The environment is the bedrock of our economy, our security and our wellbeing. Healthy soils, oceans and woodland are vital for our food security, for mitigating and preventing flooding, supporting pollinators and biodiversity more broadly, and storing carbon.
The Conservatives broke their promise to be the greenest government ever. They have allowed fracking in national parks, evaded their responsibilities on air quality and cut the funding for flood defences. The future of our farming, food and fishing industries hangs in the balance, to be used as leverage in Brexit negotiations.
Labour will introduce a new Clean Air Act to deal with the Conservative legacy of illegal air quality. We will safeguard habitats and species in the ‘blue belts’ of the seas and oceans surrounding our island. We will set guiding targets for plastic bottle deposit schemes, working with food manufacturers and retailers to reduce waste. We will protect our bees by prohibiting neonicotinoids as soon as our EU relationship allows us to do so. We will work with farmers and foresters to plant a million trees of native species to promote biodiversity and better flood management. Unlike the Conservatives who attempted to privatise our forests, Labour will keep them in public hands. Our stewardship of the environment needs to be founded on sound principles and based on scientific assessments. We will establish a science innovation fund, working with farmers and fisheries that will include support for our small scale fishing fleet.
As I am sure you will be aware, in December last year, the Government published its Draft Environment (Principles and Governance) Bill. In addition to the creation of a proposed new environmental watchdog – the Office for Environmental Protection – the Environment Bill will focus on four main areas: air quality, the restoration of nature, waste management and resource efficiency, and water management.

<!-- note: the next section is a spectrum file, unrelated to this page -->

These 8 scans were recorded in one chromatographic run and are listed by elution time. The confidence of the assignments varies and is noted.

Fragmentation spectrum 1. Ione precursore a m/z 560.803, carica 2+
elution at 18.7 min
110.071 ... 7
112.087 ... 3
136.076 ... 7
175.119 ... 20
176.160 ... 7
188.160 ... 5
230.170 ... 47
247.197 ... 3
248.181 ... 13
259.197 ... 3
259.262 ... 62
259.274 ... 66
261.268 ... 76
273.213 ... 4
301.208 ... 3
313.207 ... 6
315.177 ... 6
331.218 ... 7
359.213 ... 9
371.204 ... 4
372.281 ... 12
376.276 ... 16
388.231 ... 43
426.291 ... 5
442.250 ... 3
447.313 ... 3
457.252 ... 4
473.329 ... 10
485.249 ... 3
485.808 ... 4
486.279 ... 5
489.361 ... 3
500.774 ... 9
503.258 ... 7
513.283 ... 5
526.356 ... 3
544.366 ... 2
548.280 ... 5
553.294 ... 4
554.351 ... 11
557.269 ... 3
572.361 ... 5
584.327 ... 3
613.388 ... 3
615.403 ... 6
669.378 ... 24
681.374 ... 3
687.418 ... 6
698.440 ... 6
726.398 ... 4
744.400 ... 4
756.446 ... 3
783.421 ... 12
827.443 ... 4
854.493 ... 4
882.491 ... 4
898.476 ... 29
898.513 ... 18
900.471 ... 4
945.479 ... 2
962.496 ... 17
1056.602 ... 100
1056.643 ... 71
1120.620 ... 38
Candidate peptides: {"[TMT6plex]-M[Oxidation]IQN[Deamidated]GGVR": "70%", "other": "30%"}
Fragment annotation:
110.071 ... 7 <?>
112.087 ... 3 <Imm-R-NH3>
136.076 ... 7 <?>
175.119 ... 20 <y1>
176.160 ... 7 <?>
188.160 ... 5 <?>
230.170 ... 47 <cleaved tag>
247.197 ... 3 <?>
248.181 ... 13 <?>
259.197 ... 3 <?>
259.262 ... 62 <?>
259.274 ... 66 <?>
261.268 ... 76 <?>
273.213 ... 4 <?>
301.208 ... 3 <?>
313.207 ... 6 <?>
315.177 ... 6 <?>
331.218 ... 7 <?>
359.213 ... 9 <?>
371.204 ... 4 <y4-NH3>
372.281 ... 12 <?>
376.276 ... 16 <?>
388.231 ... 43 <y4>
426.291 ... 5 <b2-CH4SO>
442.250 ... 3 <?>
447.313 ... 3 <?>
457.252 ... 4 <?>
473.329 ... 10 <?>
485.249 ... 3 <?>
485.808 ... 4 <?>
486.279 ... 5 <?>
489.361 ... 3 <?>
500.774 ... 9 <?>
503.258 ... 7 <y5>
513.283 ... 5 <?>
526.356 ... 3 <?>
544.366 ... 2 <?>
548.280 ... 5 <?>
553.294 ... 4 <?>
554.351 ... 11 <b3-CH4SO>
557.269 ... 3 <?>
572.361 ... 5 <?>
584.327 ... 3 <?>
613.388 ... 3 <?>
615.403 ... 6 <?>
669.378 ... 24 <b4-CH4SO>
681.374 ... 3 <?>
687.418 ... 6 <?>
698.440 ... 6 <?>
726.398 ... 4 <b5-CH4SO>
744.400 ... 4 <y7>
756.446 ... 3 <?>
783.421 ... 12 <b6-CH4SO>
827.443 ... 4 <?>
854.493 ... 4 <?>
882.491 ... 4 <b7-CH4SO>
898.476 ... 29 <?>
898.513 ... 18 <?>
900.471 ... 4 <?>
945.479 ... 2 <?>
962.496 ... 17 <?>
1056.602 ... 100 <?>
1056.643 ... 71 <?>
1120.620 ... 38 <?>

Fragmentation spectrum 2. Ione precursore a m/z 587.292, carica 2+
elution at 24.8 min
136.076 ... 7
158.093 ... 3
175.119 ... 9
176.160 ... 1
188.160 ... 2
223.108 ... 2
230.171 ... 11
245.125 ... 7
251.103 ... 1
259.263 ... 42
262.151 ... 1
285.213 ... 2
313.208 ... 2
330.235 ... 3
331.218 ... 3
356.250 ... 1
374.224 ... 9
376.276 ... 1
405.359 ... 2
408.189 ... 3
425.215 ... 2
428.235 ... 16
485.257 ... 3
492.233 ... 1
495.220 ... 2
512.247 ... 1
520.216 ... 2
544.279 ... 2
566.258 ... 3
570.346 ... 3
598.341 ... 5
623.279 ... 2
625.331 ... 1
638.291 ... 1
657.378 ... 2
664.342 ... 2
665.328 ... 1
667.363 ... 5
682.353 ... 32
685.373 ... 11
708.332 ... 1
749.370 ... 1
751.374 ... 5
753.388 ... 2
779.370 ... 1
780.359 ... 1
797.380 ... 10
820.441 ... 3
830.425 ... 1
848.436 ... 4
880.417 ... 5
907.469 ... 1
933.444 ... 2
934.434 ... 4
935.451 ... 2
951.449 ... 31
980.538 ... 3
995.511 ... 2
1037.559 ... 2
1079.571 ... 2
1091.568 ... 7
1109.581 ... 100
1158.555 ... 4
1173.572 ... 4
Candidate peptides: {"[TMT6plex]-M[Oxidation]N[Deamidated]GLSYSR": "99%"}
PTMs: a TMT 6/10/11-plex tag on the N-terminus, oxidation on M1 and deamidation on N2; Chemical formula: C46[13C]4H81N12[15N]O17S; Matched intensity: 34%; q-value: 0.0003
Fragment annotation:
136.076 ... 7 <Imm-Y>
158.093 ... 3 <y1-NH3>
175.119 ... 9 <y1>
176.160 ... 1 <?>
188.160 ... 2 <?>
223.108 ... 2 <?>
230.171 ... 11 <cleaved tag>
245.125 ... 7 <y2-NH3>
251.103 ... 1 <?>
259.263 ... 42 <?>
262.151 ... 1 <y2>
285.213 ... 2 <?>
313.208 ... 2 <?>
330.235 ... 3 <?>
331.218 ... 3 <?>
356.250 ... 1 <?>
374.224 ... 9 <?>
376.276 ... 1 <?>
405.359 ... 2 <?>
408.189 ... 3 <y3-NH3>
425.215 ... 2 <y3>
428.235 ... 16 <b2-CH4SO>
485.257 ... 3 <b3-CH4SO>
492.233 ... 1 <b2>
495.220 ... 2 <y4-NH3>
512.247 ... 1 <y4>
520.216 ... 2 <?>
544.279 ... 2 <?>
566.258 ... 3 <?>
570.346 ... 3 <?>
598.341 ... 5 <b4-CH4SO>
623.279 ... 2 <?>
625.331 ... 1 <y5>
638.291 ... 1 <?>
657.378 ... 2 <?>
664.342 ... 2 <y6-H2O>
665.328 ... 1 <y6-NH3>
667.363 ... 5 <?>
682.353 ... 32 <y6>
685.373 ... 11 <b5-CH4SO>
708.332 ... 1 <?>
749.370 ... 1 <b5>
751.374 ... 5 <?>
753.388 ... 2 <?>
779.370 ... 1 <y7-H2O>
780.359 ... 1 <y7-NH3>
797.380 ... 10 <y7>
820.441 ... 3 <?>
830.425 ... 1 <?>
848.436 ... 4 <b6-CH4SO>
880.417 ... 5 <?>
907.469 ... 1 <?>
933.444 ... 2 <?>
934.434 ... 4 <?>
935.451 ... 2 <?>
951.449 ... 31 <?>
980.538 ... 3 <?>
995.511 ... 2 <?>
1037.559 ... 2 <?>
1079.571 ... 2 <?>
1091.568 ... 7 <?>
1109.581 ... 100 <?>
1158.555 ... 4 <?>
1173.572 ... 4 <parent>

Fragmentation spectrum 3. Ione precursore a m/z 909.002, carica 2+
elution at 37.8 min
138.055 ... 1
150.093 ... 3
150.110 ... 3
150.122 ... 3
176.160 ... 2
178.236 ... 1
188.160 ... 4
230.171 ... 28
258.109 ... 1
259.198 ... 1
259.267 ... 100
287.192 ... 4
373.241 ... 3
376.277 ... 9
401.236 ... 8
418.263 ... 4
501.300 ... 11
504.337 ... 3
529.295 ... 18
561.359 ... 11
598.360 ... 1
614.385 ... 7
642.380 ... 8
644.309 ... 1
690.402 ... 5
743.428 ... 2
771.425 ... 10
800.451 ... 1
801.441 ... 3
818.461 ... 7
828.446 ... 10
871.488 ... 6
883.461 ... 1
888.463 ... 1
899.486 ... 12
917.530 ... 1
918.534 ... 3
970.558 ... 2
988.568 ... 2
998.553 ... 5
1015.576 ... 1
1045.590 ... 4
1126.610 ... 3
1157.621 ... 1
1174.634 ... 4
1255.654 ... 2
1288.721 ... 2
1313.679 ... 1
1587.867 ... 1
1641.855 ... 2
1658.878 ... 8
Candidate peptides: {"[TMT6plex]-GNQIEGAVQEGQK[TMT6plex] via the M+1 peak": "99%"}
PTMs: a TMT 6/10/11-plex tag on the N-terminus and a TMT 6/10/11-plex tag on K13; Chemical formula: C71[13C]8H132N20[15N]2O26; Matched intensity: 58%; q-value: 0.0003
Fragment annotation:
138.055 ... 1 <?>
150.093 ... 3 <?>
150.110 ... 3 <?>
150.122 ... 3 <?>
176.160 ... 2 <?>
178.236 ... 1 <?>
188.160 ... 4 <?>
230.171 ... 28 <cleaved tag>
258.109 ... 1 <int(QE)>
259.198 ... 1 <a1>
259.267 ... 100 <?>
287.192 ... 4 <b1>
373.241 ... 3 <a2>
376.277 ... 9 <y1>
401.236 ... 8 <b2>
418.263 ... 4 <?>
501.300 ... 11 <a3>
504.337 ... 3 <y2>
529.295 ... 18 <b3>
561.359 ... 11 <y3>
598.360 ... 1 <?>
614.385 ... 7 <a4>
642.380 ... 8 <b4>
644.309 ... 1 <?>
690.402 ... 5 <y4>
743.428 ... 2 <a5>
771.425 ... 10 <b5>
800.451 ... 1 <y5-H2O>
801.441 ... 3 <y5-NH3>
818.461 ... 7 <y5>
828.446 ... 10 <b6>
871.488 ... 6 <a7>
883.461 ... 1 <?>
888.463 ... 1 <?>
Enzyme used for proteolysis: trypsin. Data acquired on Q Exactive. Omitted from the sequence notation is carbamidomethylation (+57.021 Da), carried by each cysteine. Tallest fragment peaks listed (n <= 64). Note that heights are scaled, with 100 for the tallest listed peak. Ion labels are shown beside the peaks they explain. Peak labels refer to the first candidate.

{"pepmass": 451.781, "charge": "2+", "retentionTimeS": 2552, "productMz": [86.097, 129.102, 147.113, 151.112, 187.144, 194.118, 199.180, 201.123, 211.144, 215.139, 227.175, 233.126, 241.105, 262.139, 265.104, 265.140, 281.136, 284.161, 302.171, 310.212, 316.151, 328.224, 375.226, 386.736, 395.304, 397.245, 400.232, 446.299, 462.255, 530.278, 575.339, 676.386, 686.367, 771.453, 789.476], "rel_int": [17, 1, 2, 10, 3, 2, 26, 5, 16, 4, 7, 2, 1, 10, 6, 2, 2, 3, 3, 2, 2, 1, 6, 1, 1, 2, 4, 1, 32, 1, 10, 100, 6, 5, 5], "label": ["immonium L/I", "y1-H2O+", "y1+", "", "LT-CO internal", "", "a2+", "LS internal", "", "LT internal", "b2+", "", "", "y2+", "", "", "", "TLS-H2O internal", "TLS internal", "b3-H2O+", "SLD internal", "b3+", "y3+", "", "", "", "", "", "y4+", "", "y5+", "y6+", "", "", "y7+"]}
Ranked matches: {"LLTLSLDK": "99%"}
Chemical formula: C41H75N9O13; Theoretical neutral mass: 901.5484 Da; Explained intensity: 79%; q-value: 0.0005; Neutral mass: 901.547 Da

I am concerned that, while the Draft Bill is a step in the right direction, the Government’s proposals will require a clear commitment to a level of funding which the Government has previously refused to provide for our public services. I am also aware that concerns have been raised by the National Audit Office that DEFRA has not done enough to engage other parts of government with its approach, nor set clear accountabilities for performance.
Addressing the environmental challenges that we face requires a transformational effort from government and urgent interventions now. It is therefore vital that we protect all EU environmental rights, standards and protections as a baseline, while introducing more ambitious domestic environmental policy than that guaranteed at the European level. This must include an Agriculture Bill which enhances the responsibility for farmers to conserve, enhance and create safe habitats for birds, insects and other wild animals and a Fisheries Bill which contains a clear, stated approach towards greater sustainability.
The remainder of the Environment Bill is expected to be introduced later this year. The Government has promised to consult on the wider aspects of the Bill and I hope it will listen to the concerns raised by WWF and respond accordingly.
If you would like to read more on Labour’s Environment position you can view these in our manifesto.